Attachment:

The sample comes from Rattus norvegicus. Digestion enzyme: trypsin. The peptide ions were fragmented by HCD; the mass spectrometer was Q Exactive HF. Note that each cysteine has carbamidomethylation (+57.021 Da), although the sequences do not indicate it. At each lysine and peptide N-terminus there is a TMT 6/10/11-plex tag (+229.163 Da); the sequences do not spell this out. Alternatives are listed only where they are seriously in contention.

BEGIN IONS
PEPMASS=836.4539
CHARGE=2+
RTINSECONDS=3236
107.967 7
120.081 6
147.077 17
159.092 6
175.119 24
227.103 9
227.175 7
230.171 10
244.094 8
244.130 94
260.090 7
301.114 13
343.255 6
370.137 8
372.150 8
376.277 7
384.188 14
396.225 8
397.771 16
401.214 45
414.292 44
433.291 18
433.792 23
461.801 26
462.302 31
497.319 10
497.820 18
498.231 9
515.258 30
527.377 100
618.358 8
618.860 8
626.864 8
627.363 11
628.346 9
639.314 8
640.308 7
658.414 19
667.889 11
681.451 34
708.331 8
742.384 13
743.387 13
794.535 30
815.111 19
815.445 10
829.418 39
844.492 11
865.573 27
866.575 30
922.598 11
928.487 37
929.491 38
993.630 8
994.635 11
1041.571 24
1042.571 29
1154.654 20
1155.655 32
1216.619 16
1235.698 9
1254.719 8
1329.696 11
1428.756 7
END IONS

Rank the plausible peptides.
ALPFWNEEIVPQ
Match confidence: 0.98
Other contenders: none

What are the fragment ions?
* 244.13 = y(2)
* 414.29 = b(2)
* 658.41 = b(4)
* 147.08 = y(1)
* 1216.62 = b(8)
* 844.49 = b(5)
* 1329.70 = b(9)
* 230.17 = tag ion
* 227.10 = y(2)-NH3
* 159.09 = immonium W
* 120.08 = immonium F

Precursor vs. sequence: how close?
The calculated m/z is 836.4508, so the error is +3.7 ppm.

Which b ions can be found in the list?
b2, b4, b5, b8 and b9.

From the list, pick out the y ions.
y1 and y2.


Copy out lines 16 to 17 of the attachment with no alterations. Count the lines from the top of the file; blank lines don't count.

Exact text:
260.090 7
301.114 13